What happens when sources conflict? Separating fact from fiction sometimes requires an understanding of not just the historical context of what we’re researching, but of the context of the source as well.
Our research for “Takings” took us on a complicated tour through decades worth of census information, oral history interviews archived at St. Mary’s College, and Farm Security Administration images—all of which produced varying shades of the life of the same man, John Dyson. Here’s what each of those sources said:
The 1930 Census: John Richard Dyson, age 62 and married to Mary L. Dyson, age 60. Two teenage sons, Herbert and Chester, as well as two grandchildren, Chester and Francis F., ages 9 and 5, reside with them.
The 1940 Census: John Dyson, age 75, is married to Louise Dyson, age 69, and lives with their two sons, Aloysius and Francis, ages 18 and 15.
Oral history interview with Edith Dyson (SMCM Archives): John Dyson moved to New Jersey after he was evicted from his home at Cedar Point. Edith states that Dyson died on May 15, 1945, just three years after his relocation.
FSA photographs: detailed captions describe Louise Dyson as the mother of 15 children and John Dyson as having been born a slave. The collection includes images of John playing the accordion and picking pears outside of his home—pastimes both mentioned by Edith in her interview.
The captions we found with the images of John and Louise Dyson, taken only one year before the Navy would claim their land, were poignant. If John Dyson had been born a slave, his FSA loan assisted in transitioning a man that had been born as property into a property owner.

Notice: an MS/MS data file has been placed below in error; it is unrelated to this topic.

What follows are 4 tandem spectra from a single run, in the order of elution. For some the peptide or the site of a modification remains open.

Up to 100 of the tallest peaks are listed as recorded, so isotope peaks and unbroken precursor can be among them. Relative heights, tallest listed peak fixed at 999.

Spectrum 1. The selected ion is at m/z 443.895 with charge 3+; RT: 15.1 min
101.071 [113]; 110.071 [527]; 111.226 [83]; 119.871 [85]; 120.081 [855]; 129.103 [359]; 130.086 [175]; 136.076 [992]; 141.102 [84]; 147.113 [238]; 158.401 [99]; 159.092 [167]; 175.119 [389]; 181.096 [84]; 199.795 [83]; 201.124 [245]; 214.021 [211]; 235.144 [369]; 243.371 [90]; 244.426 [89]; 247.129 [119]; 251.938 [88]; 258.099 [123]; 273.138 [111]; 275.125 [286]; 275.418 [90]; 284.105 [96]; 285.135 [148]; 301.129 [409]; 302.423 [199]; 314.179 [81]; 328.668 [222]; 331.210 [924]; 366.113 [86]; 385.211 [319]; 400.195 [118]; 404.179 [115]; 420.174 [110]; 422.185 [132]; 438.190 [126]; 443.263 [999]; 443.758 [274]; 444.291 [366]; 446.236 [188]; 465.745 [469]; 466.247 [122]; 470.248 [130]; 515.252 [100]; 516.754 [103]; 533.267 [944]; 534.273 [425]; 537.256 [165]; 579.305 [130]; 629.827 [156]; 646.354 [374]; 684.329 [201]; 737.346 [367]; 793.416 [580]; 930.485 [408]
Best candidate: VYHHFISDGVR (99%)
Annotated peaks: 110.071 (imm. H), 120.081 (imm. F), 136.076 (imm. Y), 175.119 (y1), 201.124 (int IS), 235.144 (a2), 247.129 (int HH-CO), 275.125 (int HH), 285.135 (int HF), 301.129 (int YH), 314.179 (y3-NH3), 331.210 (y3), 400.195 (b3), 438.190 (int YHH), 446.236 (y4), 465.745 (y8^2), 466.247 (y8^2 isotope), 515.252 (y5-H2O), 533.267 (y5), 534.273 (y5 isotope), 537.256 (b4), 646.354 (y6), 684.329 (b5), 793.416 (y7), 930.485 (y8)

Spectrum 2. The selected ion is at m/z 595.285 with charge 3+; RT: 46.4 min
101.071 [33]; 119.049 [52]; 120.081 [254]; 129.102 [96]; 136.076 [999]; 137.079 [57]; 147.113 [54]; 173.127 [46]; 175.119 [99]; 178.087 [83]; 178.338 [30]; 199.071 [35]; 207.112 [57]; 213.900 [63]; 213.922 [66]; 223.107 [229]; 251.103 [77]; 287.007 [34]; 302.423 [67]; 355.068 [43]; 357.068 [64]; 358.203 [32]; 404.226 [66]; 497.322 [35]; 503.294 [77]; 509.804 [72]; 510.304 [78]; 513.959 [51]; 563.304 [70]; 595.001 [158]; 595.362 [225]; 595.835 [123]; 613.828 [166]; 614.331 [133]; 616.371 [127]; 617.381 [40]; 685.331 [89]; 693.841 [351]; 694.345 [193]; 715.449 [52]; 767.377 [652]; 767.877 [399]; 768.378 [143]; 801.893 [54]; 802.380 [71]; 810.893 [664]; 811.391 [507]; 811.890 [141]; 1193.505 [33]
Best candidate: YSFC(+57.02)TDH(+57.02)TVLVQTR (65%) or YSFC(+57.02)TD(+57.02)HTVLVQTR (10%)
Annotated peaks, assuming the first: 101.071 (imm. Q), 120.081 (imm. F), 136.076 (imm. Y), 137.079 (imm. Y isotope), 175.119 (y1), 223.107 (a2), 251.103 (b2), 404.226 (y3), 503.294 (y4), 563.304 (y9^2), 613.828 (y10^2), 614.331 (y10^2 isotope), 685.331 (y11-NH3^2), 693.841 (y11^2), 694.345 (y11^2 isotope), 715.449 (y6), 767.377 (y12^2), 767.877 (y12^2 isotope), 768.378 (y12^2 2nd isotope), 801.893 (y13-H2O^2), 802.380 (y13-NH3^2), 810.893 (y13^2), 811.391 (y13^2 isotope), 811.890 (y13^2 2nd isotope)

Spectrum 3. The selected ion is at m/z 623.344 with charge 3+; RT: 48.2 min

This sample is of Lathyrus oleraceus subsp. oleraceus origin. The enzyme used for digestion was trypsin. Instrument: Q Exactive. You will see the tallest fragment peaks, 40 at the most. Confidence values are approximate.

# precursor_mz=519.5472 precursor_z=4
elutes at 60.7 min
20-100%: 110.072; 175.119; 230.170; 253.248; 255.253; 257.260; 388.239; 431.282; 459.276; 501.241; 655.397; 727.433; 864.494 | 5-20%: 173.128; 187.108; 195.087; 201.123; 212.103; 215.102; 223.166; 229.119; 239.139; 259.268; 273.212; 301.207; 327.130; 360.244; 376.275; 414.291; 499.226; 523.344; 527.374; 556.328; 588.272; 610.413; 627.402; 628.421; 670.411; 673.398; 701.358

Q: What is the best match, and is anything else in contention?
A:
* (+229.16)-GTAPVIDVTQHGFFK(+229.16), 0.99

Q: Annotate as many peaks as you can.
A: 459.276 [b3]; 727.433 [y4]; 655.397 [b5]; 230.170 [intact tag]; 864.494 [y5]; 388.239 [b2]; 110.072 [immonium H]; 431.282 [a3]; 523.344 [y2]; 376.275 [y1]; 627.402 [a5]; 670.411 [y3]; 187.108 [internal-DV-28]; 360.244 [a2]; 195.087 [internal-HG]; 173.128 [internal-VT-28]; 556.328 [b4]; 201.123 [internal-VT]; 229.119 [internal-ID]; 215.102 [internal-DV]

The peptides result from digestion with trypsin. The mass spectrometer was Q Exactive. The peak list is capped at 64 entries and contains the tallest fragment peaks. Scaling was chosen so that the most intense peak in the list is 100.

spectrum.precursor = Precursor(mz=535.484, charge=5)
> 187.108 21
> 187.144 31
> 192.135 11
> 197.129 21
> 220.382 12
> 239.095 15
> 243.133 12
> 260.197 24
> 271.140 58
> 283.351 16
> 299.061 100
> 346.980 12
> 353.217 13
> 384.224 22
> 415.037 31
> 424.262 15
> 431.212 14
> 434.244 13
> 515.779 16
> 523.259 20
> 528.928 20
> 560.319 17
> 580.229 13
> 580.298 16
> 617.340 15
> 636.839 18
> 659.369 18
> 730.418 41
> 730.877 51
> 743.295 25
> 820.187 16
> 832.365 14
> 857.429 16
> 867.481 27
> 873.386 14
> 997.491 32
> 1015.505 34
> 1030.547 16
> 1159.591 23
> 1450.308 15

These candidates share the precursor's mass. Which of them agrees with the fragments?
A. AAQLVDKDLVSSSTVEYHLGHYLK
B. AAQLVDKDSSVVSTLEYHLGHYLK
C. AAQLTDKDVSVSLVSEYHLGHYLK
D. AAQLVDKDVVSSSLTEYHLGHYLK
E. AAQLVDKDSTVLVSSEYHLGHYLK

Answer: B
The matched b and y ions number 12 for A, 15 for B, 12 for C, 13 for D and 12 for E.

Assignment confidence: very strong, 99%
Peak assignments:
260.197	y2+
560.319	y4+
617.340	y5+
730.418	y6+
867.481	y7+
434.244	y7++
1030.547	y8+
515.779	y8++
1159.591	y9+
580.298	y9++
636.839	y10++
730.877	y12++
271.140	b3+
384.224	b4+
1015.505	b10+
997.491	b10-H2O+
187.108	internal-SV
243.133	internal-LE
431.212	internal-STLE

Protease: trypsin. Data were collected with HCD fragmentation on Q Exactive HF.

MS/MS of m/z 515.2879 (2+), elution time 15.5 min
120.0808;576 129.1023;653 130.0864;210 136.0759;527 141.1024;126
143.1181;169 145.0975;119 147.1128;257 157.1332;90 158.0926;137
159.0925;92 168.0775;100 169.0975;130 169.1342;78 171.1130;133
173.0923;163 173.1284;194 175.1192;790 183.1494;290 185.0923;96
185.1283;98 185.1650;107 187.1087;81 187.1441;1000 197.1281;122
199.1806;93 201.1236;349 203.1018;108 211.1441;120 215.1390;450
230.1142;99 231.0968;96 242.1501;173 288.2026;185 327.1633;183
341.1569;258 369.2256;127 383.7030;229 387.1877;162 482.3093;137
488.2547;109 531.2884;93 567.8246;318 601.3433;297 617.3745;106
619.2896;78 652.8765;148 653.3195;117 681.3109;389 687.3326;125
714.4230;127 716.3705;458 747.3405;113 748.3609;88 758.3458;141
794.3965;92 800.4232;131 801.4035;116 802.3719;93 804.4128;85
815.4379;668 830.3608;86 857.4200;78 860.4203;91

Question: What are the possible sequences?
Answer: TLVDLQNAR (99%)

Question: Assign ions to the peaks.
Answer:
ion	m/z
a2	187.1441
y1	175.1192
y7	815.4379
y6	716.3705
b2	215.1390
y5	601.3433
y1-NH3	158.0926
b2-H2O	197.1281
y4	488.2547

Unfortunately, the math just wasn’t working. Slavery was outlawed in Maryland, Dyson’s birth state, in November 1864. If Dyson was 62 in 1930—as stated in that year’s census—he would’ve been born in 1868, four years after abolition. The 1940 census does a little better, bringing his year of birth closer to 1865.
However, the photographs taken by John Vachon clearly demonstrated that he had spent a good deal of time with the Dysons while documenting their progress towards land ownership with their FSA loan: Mrs. Dyson sits at a table with her carefully canned vegetables in the late summer heat. Mr. Dyson takes Vachon to his small fruit orchard and picks pears while golden light bathes his weathered face. The couple posed proudly in front of their home, seemingly mid-grin, as John tenderly rests his hand on Louise’s shoulder. Loan officers, keen to ensure their investments, checked in with borrowers often and likely established a meaningful rapport. Because of this likely relationship, we weren’t quite ready to discredit Vachon.
Census takers, on the other hand, worked within a very small window of time. Though it is possible that the enumerator knew the Dysons—Pearson was a small town, after all—it is unlikely that they had the opportunity to forge any meaningful relationship. The discrepancies between ages given for the 1930 and 1940 census are likely honest errors. Because slave births were rarely recorded, John Dyson may not have known his exact birthday. Further discrepancies between the names of Dyson children and grandchildren suggested that the census takers might not be the most reliable of sources.
We had a decision to make: Which shade of Dyson’s life was the right one? Ultimately we chose Vachon’s, believing that the time he spent with the Dyson’s during an FSA site visit would’ve been more meaningful than a cursory visit by a census taker. What would you have done?